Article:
Housing and Community Development
Focuses on issues of established communities, land reuse and redevelopment, and community and economic development from spatial, economic, and social perspectives. Related topics include land development and public/private development partnerships, urban design, and preservation planning.
The foundation course for this concentration is PLAN 5400 .
Land Use and Growth Management
Examines the location of development and the protection of open areas, in addition to the provision of public facilities and the resources needed to finance them. Tools in land use and growth management planning include comprehensive plans, regulations, tax and finance polices, and public service programs at the local, regional, and state level.
The foundation course for this concentration is PLAN 5600 .
Public Policy and Planning
Addresses multiple political and economic contexts in which planning occurs, including formal planning agencies, city governments, and nonprofit organizations. The breadth of policy planning demands familiarity with other courses and programs in the University, and students are encouraged to pursue interdisciplinary opportunities.
The foundation course is PLAN 6070 .
Historic Preservation Planning
Emphasizes the preservation of buildings, landscapes, and places of special interest to communities. Local planning agencies and architectural review boards prepare nominations for buildings or districts, or create strategies to take advantage of historic assets for economic development. State offices of historic preservation, non-profit preservation advocacy groups, and private consultants are all involved in historic preservation. An interest in historic preservation may be combined with housing and community development or with land use and growth management. Students may earn a Certificate in Historic Preservation, or they may select a more flexible course of study while completing this planning concentration.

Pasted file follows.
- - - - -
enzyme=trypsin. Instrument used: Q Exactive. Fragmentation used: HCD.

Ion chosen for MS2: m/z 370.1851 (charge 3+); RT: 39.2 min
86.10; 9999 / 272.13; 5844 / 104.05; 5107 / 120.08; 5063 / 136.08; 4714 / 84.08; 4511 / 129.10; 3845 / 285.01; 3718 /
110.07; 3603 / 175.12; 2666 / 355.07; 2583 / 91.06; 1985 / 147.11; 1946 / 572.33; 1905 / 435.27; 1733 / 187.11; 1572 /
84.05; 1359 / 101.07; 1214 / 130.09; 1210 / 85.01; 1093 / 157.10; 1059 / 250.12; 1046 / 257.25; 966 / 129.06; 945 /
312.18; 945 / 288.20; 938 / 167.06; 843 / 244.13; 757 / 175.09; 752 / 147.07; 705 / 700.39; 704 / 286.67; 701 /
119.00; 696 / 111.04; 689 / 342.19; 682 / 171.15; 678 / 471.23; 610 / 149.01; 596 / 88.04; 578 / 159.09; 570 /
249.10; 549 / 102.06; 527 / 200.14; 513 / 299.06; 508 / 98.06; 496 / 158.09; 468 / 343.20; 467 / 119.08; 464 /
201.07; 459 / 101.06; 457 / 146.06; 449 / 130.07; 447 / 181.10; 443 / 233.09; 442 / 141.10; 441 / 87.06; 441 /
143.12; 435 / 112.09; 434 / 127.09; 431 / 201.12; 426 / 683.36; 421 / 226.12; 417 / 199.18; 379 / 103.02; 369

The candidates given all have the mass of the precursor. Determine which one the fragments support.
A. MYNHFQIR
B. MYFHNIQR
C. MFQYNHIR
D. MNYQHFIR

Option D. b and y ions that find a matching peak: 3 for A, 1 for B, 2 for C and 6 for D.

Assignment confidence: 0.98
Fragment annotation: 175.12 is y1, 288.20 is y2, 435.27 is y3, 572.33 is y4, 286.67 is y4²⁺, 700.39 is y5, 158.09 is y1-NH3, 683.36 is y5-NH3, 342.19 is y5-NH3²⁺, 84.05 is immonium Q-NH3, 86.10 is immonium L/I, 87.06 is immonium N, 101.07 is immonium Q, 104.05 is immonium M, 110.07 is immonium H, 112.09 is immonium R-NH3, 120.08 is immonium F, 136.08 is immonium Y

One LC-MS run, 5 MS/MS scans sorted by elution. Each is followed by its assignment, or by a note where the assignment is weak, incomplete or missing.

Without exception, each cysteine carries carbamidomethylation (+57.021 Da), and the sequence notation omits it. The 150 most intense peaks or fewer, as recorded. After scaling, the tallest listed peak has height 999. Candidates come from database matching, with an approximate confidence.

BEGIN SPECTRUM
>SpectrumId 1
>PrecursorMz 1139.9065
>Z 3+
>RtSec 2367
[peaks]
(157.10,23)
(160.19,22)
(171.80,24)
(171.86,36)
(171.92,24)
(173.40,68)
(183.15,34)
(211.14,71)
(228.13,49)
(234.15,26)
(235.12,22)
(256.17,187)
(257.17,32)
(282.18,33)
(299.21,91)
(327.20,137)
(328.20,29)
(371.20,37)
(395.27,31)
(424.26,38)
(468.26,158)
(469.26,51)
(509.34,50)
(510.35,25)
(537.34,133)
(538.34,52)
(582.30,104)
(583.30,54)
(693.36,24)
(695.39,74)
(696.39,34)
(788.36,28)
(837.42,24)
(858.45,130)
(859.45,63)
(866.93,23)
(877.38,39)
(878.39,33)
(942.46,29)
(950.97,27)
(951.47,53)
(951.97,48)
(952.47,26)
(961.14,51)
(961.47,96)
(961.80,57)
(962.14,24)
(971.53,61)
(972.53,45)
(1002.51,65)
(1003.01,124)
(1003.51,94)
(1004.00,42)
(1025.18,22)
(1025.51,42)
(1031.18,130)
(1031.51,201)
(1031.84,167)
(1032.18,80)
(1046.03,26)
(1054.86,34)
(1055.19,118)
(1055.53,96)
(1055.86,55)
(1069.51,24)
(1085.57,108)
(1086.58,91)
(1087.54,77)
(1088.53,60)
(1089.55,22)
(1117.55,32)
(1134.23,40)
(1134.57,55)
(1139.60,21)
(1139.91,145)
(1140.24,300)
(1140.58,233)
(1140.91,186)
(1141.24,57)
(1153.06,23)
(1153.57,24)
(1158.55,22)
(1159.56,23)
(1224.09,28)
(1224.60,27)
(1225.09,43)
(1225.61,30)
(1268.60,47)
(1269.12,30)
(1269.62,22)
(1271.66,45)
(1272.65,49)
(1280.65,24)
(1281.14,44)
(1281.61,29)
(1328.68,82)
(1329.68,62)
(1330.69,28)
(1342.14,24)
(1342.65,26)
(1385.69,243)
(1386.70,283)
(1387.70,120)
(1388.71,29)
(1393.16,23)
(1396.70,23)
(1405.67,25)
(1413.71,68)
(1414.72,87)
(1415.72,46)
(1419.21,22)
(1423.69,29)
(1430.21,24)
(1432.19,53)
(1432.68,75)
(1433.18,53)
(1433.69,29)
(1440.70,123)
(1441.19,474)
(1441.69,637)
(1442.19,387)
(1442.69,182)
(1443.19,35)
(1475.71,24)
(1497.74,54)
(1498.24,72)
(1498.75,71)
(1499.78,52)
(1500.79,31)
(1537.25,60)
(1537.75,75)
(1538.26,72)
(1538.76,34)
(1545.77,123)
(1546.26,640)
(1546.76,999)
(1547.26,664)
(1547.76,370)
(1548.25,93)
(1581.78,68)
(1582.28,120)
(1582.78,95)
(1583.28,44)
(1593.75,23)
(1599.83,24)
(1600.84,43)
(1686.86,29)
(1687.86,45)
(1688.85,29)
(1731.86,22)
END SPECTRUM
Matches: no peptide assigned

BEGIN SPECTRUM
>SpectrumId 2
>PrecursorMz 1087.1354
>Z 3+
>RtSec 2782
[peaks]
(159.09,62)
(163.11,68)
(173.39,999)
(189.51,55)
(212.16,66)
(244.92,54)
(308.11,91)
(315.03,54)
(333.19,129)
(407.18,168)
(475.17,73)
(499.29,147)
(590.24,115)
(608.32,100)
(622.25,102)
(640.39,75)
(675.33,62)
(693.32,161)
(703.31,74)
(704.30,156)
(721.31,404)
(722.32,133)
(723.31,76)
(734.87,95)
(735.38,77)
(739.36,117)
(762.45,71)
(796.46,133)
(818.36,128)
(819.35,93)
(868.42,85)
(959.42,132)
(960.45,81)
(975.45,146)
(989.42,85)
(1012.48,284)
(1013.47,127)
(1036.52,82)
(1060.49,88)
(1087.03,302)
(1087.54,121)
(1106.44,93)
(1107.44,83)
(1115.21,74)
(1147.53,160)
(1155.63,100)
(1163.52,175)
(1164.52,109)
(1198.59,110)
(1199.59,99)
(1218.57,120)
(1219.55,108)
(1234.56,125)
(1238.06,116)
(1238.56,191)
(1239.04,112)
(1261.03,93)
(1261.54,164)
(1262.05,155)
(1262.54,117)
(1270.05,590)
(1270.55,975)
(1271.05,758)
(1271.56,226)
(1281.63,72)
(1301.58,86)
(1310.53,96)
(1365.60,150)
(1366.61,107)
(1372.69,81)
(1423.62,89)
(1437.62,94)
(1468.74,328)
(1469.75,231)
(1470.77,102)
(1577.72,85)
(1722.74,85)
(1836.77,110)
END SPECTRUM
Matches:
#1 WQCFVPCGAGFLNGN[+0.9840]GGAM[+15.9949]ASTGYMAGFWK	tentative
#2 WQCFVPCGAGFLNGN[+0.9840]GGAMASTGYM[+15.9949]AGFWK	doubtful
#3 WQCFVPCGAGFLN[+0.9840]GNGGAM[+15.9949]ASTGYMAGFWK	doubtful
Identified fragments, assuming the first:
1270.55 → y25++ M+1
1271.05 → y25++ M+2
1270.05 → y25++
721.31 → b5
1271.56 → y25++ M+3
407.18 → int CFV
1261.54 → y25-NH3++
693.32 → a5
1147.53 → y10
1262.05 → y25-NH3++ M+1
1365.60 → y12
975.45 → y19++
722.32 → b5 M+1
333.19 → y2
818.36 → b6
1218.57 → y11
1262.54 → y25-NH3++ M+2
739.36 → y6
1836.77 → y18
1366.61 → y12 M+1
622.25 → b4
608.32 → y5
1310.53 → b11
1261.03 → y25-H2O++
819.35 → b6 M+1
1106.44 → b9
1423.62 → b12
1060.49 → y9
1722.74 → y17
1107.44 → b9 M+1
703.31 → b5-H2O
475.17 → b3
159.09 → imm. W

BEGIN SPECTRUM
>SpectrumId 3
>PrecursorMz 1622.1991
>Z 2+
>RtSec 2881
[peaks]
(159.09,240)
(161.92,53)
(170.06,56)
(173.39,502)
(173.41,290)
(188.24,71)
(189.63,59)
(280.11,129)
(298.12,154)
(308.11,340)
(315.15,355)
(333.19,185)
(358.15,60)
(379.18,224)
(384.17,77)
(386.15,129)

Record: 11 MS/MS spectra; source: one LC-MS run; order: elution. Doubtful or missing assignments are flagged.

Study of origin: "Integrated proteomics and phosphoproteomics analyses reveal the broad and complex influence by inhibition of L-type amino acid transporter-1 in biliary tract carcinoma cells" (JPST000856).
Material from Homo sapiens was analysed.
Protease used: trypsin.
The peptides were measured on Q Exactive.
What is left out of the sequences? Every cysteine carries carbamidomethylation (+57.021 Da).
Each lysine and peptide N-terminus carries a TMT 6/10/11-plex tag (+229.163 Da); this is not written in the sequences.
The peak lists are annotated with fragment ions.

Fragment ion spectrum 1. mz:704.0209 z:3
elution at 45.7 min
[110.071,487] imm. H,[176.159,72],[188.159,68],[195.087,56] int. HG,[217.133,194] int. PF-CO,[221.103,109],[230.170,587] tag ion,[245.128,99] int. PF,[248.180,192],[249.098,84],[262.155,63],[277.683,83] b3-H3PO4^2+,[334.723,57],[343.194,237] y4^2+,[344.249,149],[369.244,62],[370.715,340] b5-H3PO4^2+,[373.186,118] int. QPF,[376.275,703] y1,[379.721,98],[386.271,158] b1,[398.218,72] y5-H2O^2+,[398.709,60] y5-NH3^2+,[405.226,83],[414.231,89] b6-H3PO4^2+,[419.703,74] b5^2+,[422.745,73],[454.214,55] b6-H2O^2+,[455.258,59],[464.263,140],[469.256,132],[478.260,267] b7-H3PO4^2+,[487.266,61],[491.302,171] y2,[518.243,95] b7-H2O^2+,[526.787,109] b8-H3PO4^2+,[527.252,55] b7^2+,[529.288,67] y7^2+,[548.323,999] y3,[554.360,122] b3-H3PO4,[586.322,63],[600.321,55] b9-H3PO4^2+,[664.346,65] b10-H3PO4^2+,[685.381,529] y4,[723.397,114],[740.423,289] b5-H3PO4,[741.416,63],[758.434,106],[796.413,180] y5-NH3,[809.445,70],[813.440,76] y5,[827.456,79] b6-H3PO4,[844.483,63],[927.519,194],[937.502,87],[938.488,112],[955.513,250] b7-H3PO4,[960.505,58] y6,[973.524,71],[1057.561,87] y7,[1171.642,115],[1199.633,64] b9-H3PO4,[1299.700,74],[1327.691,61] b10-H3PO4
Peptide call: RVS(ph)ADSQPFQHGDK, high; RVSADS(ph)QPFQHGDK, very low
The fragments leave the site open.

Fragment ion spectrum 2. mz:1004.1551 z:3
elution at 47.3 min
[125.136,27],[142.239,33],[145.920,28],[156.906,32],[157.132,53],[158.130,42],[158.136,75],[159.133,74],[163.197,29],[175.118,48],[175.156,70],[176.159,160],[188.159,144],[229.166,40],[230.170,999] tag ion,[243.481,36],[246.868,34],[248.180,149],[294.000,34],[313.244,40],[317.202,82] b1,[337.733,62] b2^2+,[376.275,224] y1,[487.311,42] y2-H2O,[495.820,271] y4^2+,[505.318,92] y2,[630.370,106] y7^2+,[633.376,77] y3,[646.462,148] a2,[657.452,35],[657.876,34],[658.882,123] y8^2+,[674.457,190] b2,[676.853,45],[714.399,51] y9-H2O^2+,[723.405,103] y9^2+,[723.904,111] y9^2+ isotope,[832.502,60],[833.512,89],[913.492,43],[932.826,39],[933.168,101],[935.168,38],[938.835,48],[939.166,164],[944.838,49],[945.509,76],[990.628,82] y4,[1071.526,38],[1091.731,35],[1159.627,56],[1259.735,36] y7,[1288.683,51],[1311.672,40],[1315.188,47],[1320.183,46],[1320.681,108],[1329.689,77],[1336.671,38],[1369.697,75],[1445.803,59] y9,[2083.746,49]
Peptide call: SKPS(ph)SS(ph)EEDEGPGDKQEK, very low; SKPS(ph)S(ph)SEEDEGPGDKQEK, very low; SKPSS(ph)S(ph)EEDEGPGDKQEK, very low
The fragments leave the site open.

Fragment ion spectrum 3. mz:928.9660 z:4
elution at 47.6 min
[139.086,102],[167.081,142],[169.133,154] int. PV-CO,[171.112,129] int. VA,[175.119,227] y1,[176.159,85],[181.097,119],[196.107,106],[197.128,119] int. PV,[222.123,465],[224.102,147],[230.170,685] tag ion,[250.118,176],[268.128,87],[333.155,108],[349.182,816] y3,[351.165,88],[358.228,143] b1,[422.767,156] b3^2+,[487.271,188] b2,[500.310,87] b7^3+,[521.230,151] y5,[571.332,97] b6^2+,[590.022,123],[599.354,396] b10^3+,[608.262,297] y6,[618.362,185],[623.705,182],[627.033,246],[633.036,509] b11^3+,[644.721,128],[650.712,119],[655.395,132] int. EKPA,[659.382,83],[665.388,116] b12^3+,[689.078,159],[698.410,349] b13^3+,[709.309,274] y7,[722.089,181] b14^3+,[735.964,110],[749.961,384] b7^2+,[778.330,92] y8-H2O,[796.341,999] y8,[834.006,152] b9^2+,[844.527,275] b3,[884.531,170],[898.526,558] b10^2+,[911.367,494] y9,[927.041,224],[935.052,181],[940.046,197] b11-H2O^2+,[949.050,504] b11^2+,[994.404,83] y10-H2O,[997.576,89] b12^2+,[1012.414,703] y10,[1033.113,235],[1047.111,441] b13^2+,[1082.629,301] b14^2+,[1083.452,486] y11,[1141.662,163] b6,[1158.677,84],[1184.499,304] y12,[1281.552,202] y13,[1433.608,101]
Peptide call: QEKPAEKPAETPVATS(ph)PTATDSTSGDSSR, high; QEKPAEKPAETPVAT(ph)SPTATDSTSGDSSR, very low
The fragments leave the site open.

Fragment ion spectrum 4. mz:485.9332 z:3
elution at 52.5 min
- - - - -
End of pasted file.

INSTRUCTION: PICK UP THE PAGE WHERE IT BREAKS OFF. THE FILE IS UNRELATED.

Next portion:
The foundation course for this concentration is PLAN 5300. The year-long community history sequence offered through the Department of Architectural History can also provide an appropriate starting point for this concentration. The Historic Preservation Certificate requires 21 hours.
Although the established PCs permit a substantial degree of flexibility, students are also free to develop planning specialties outside these categories. Students might wish to develop specializations in urban design, transportation planning, or planning and public health. Required course work depends on the individual’s previous study.
The internship is an approved ten-week assignment in an agency, firm, or organization engaged in planning activities. It takes place during the summer between the first and second years of study, for which no course credit is given and no tuition is charged. Prior work experience may satisfy this requirement.
Two-Year Program Summary
A typical two-year program leading to the Master of Urban and Environmental Planning degree would follow this general pattern. The environmental course requirement may be taken in any semester.
|Internship in a planning agency, organization, or firm (no credit).
Degree Total - 49 Credits
As many as six credits may be gained by independent study for approved projects or work experience. These credits are granted only when the work or subject has been approved in advance by the faculty. Normally, the independent study credits include periodic faculty review, appropriate readings, and a final report in the form of an analytical paper or case study.
Students are encouraged to take graduate courses (5000-level or higher) throughout the School and University. The Batten School of Leadership and Public Policy, the Darden Graduate School of Business Administration, the Graduate School of Arts and Sciences, the School of Engineering and Applied Science, and the School of Law all offer a variety of courses appropriate for degree requirements.
Urban and Environmental Planning Course Descriptions